Rav Yitzchok Grossman Question: If someone is a partner in a real estate company, together…
Rabbi Yosef Kushner
Question: In the first segment of this series, we raised the issue that yichud may apply in cases of businesses currently operating by appointment only and behind locked doors. What possible solutions can we offer to solve this problem?
Answer: In the first segment of this series, we mentioned that the issur de’oraisa of yichud is defined as a Jewish man and woman (either married or single and a niddah, which is the norm today) being alone in a private setting where it is unlikely that someone will disturb them there.
One possible solution involves ensuring that the two are not alone. This can be accomplished by having a man entering the store bring another family member with him, such as his wife, his son (who would be considered a shomer, or guardian, which removes the issur yichud, if he is above age six approximately), or a male helper. If two women are present (such as another secretary), this would not solve the problem, though, as yichud of two women and one man is still assur derabanan.
Another potential suggestion is to create a scenario where the setting is no longer a private one. For example, one could leave the door unlocked. This way, it is certainly possible that people may enter even if a sign states “by appointment only,” and the privacy may likely be disturbed.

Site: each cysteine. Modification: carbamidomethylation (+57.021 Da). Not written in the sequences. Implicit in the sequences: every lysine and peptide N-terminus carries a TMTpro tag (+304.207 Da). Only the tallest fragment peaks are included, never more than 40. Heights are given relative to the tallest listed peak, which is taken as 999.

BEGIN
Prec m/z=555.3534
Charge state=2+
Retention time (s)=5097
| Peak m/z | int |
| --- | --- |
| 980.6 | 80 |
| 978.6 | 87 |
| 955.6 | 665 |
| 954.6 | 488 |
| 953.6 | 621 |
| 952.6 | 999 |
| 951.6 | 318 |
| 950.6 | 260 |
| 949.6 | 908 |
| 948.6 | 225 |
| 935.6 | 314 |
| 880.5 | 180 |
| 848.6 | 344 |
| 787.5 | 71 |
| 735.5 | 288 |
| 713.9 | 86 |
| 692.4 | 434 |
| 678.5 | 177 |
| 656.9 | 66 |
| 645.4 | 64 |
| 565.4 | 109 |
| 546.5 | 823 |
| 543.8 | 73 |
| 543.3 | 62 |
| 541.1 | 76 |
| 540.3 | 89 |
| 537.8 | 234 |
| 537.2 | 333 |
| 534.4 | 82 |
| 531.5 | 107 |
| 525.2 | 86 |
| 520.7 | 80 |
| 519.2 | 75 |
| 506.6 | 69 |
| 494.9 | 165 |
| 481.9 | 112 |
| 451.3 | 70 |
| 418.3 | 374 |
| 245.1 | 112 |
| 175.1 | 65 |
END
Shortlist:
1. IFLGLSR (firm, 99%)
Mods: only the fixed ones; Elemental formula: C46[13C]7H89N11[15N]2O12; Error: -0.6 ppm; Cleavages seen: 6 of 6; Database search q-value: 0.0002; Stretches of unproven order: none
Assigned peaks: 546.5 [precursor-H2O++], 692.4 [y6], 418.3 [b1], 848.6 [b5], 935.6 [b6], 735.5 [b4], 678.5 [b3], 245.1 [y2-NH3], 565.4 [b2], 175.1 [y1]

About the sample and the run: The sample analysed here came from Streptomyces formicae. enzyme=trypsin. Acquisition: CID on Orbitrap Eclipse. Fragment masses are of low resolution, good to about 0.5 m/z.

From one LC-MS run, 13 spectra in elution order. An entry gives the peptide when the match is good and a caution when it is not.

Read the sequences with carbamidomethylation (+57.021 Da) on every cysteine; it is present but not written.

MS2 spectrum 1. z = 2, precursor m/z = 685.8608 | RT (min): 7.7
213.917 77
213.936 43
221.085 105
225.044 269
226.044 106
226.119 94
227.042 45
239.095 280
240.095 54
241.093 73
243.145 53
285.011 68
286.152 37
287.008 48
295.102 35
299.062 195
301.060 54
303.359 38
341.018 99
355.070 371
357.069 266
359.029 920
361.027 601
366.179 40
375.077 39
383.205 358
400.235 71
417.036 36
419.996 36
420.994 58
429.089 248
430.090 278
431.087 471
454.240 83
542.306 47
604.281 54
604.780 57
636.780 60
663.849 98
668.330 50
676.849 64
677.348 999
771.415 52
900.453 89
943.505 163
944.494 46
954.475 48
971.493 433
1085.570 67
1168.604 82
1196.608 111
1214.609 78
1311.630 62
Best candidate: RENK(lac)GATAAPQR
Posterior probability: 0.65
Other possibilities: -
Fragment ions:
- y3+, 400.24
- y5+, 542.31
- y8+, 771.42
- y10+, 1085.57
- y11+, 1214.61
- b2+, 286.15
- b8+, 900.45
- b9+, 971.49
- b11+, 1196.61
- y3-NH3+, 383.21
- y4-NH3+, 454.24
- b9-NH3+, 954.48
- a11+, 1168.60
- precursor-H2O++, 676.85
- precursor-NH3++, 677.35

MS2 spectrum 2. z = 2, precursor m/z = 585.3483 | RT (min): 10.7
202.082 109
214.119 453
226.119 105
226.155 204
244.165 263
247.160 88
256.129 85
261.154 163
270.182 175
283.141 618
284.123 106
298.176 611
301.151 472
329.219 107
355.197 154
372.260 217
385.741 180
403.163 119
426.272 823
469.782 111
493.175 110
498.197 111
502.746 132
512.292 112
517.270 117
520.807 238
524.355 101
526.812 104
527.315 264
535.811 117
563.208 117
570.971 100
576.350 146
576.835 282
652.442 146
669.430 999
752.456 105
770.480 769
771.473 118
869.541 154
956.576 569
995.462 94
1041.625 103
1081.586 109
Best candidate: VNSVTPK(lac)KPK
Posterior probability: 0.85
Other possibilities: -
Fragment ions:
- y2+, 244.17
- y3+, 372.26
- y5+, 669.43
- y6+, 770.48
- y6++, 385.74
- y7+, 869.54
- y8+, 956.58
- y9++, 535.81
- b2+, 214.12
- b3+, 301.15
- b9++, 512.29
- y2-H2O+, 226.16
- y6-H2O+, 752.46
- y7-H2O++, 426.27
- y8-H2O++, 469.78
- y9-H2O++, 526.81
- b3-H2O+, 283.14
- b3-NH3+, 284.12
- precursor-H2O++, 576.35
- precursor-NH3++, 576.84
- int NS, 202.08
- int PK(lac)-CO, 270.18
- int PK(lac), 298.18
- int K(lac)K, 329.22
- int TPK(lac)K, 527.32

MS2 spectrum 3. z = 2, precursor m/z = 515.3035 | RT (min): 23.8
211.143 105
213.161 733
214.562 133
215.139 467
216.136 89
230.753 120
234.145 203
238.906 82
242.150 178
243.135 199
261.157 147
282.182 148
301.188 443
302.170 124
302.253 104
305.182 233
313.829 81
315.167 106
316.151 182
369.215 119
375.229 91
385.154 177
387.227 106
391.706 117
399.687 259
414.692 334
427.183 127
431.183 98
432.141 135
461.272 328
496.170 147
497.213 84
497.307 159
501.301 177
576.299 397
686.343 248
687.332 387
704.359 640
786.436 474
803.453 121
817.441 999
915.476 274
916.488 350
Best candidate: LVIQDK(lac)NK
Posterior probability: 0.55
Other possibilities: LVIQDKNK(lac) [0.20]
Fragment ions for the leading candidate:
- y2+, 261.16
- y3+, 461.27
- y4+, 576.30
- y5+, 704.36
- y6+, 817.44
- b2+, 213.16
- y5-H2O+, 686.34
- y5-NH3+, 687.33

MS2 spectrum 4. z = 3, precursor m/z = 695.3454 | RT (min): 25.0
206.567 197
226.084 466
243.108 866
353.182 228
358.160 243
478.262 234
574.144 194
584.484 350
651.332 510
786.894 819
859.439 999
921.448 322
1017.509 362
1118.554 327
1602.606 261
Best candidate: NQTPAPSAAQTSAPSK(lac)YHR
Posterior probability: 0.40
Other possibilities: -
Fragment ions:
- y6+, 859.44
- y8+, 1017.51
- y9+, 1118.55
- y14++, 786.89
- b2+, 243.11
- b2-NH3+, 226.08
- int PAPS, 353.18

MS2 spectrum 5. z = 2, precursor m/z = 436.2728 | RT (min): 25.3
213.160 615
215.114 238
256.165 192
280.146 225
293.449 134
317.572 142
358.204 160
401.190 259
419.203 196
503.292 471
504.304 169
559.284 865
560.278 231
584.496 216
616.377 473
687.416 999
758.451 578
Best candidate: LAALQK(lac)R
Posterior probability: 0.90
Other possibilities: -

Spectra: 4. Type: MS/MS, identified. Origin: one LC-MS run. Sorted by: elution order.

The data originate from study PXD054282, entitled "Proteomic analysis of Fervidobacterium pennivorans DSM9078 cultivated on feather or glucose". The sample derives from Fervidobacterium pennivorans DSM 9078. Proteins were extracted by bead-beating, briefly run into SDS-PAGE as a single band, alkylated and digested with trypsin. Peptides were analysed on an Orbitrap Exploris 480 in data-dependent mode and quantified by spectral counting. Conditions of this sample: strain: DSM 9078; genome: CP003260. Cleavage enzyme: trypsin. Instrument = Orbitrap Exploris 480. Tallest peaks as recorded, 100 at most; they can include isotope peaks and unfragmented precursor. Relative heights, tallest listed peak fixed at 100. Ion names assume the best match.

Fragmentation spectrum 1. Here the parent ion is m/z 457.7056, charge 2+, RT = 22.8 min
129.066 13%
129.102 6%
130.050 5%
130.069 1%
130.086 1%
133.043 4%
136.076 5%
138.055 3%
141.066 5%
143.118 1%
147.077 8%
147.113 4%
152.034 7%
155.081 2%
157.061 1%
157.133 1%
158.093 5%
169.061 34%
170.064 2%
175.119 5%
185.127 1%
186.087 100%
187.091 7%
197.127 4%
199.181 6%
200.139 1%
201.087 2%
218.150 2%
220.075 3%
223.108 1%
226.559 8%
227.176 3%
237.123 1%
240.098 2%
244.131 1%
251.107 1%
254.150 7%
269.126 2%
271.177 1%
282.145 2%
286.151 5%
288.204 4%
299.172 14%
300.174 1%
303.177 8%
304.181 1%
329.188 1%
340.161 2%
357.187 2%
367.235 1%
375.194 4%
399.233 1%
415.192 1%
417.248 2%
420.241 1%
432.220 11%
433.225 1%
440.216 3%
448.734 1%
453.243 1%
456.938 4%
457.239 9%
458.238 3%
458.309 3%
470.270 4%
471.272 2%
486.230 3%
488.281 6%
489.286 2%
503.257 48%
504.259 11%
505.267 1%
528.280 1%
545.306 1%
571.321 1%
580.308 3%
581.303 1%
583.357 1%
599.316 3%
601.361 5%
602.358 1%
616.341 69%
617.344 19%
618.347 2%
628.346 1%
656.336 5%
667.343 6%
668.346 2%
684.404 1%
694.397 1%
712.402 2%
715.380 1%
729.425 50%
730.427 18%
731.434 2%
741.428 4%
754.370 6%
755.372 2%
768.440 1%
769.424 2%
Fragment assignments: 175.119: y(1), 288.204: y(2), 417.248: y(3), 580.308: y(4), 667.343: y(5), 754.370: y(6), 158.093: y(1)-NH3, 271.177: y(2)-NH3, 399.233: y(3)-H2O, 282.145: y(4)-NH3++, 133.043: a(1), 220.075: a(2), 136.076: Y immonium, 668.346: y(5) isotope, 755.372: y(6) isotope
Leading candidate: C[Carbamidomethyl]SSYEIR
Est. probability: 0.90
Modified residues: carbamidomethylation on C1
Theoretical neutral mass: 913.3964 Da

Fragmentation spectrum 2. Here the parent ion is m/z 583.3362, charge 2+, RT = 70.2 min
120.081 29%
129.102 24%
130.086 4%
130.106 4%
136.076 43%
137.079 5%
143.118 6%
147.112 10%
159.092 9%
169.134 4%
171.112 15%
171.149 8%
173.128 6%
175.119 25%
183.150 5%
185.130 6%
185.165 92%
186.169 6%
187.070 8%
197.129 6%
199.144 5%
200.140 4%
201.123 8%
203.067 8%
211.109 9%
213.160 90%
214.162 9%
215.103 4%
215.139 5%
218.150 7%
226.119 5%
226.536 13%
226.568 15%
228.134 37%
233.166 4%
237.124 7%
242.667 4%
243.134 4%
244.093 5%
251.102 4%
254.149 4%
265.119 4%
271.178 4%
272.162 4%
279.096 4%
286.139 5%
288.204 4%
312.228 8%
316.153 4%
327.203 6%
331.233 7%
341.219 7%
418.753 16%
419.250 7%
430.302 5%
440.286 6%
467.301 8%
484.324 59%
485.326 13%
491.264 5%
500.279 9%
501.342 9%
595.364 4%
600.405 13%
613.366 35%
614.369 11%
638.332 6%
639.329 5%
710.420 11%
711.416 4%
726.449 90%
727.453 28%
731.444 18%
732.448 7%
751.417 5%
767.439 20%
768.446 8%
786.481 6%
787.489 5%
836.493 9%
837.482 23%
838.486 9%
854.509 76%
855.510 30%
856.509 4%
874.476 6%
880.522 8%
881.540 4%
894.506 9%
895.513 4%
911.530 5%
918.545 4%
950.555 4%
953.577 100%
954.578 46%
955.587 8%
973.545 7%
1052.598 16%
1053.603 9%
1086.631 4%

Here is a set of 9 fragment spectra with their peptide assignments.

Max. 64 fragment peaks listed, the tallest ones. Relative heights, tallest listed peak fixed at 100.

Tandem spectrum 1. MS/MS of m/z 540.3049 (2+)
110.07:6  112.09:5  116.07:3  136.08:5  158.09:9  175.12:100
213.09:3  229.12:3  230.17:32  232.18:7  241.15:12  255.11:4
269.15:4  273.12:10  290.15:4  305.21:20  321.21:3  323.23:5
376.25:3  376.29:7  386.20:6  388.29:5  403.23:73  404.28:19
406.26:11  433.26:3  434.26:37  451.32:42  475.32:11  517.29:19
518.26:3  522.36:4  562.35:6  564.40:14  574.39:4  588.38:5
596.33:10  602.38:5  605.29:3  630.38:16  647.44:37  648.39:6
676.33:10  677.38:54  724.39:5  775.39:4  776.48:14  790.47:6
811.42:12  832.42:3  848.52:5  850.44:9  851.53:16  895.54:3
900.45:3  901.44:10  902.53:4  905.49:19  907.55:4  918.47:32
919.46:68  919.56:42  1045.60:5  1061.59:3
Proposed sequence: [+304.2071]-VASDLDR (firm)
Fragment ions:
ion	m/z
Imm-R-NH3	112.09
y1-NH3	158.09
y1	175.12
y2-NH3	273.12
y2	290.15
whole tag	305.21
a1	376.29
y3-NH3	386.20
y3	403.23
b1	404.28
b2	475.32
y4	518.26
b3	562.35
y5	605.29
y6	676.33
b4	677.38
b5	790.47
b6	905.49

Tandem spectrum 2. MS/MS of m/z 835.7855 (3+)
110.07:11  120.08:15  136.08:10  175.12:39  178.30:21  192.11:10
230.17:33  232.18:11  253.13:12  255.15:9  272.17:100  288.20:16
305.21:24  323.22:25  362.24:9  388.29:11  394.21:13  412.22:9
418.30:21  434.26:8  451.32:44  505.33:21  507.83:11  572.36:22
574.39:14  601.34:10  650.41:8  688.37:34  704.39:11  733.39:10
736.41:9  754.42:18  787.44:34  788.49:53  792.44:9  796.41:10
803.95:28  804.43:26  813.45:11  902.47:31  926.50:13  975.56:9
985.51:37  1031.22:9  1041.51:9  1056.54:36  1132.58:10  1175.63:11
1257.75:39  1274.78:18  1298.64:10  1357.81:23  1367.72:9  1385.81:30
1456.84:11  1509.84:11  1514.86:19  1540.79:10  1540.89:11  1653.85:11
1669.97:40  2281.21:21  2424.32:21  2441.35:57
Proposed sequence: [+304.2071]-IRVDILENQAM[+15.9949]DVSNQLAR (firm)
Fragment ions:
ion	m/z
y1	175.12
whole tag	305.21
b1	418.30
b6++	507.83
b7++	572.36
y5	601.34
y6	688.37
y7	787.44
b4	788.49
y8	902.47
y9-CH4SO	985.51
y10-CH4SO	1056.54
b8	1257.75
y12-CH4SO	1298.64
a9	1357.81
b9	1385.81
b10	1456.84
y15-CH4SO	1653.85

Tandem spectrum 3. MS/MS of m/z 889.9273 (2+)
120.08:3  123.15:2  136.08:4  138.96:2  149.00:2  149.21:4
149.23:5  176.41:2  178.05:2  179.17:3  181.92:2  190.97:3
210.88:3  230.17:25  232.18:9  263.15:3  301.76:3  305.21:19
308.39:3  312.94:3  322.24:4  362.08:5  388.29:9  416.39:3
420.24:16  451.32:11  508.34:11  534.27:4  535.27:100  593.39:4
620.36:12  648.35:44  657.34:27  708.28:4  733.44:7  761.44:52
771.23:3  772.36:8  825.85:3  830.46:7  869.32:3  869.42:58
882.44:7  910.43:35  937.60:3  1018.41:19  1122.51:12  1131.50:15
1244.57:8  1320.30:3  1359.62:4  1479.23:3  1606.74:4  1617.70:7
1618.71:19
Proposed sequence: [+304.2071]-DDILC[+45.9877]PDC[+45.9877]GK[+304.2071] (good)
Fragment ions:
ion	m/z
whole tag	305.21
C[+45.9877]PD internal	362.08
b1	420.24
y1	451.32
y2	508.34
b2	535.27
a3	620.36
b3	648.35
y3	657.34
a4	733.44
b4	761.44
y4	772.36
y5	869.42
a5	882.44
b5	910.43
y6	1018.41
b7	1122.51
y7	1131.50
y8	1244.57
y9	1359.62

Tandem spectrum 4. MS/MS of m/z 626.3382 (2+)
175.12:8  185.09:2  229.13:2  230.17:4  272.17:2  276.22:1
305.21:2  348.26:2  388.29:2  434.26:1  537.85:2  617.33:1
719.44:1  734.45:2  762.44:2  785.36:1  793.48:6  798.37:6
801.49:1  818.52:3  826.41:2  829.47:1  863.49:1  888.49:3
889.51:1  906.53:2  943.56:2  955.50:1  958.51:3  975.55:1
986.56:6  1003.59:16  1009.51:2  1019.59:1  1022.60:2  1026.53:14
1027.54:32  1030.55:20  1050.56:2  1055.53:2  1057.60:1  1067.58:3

Question: Would the presence of transparent windows through which passersby on the street can see inside the store solve the problem?
Answer: The poskim state clearly that if the room inside is visible from the street via a window, the room has the same status as a pesach pasuach, an open entranceway where anyone can simply walk in, thus obviating the issur yichud.
The practical problem with this solution is that many windows are situated in such a manner that different parts of the room or store cannot be seen from the angle of visibility afforded by the window. If so, yichud may still be violated if the man and woman are standing in those parts of the store (and according to some poskim, even in the visible areas as well, since one can easily move to the area that is not visible from the window).
This issue is also very relevant to yichud in places with a video camera, which we will discuss IY”H in a later session.